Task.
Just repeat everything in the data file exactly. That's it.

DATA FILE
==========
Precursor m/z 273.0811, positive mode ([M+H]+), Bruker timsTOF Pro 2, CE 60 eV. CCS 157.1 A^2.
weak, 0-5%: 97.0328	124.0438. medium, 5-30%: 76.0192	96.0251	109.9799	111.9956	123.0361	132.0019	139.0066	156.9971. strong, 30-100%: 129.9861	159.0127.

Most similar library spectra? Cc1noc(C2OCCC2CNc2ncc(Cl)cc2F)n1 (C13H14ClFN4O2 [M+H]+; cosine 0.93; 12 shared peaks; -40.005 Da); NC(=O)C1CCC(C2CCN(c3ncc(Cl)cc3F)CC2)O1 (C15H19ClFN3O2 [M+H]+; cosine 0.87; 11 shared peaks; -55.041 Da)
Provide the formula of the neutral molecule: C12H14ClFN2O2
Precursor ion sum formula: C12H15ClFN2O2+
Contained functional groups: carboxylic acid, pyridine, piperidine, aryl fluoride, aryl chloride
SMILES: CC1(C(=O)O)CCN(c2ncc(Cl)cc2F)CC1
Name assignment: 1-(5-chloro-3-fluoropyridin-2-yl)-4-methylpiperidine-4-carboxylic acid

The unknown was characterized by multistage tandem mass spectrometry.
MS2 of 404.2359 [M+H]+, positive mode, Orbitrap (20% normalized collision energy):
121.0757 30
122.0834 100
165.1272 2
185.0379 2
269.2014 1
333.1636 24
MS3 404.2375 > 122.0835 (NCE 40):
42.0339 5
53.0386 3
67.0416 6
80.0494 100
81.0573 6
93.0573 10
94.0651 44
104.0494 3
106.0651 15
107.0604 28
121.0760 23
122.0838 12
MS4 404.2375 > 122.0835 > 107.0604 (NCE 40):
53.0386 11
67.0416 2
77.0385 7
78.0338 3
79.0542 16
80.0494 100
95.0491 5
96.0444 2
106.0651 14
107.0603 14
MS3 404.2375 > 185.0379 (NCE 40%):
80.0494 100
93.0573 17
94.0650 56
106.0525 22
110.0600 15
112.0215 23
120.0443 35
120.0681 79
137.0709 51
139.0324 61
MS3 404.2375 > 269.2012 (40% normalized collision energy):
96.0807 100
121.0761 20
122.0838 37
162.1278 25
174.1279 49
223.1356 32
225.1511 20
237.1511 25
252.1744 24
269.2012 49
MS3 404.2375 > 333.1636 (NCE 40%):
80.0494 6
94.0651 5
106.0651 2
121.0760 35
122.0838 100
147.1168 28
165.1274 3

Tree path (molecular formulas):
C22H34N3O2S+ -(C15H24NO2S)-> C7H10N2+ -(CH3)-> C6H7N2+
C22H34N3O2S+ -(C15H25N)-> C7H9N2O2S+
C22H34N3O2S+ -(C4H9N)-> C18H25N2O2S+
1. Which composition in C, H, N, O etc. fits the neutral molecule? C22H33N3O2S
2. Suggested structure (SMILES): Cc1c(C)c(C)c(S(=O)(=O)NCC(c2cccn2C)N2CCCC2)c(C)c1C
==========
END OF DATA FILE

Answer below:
Precursor m/z 273.0811, positive mode ([M+H]+), Bruker timsTOF Pro 2, CE 60 eV. CCS 157.1 A^2.
weak, 0-5%: 97.0328	124.0438. medium, 5-30%: 76.0192	96.0251	109.9799	111.9956	123.0361	132.0019	139.0066	156.9971. strong, 30-100%: 129.9861	159.0127.

Most similar library spectra? Cc1noc(C2OCCC2CNc2ncc(Cl)cc2F)n1 (C13H14ClFN4O2 [M+H]+; cosine 0.93; 12 shared peaks; -40.005 Da); NC(=O)C1CCC(C2CCN(c3ncc(Cl)cc3F)CC2)O1 (C15H19ClFN3O2 [M+H]+; cosine 0.87; 11 shared peaks; -55.041 Da)
Provide the formula of the neutral molecule: C12H14ClFN2O2
Precursor ion sum formula: C12H15ClFN2O2+
Contained functional groups: carboxylic acid, pyridine, piperidine, aryl fluoride, aryl chloride
SMILES: CC1(C(=O)O)CCN(c2ncc(Cl)cc2F)CC1
Name assignment: 1-(5-chloro-3-fluoropyridin-2-yl)-4-methylpiperidine-4-carboxylic acid

The unknown was characterized by multistage tandem mass spectrometry.
MS2 of 404.2359 [M+H]+, positive mode, Orbitrap (20% normalized collision energy):
121.0757 30
122.0834 100
165.1272 2
185.0379 2
269.2014 1
333.1636 24
MS3 404.2375 > 122.0835 (NCE 40):
42.0339 5
53.0386 3
67.0416 6
80.0494 100
81.0573 6
93.0573 10
94.0651 44
104.0494 3
106.0651 15
107.0604 28
121.0760 23
122.0838 12
MS4 404.2375 > 122.0835 > 107.0604 (NCE 40):
53.0386 11
67.0416 2
77.0385 7
78.0338 3
79.0542 16
80.0494 100
95.0491 5
96.0444 2
106.0651 14
107.0603 14
MS3 404.2375 > 185.0379 (NCE 40%):
80.0494 100
93.0573 17
94.0650 56
106.0525 22
110.0600 15
112.0215 23
120.0443 35
120.0681 79
137.0709 51
139.0324 61
MS3 404.2375 > 269.2012 (40% normalized collision energy):
96.0807 100
121.0761 20
122.0838 37
162.1278 25
174.1279 49
223.1356 32
225.1511 20
237.1511 25
252.1744 24
269.2012 49
MS3 404.2375 > 333.1636 (NCE 40%):
80.0494 6
94.0651 5
106.0651 2
121.0760 35
122.0838 100
147.1168 28
165.1274 3

Tree path (molecular formulas):
C22H34N3O2S+ -(C15H24NO2S)-> C7H10N2+ -(CH3)-> C6H7N2+
C22H34N3O2S+ -(C15H25N)-> C7H9N2O2S+
C22H34N3O2S+ -(C4H9N)-> C18H25N2O2S+
1. Which composition in C, H, N, O etc. fits the neutral molecule? C22H33N3O2S
2. Suggested structure (SMILES): Cc1c(C)c(C)c(S(=O)(=O)NCC(c2cccn2C)N2CCCC2)c(C)c1C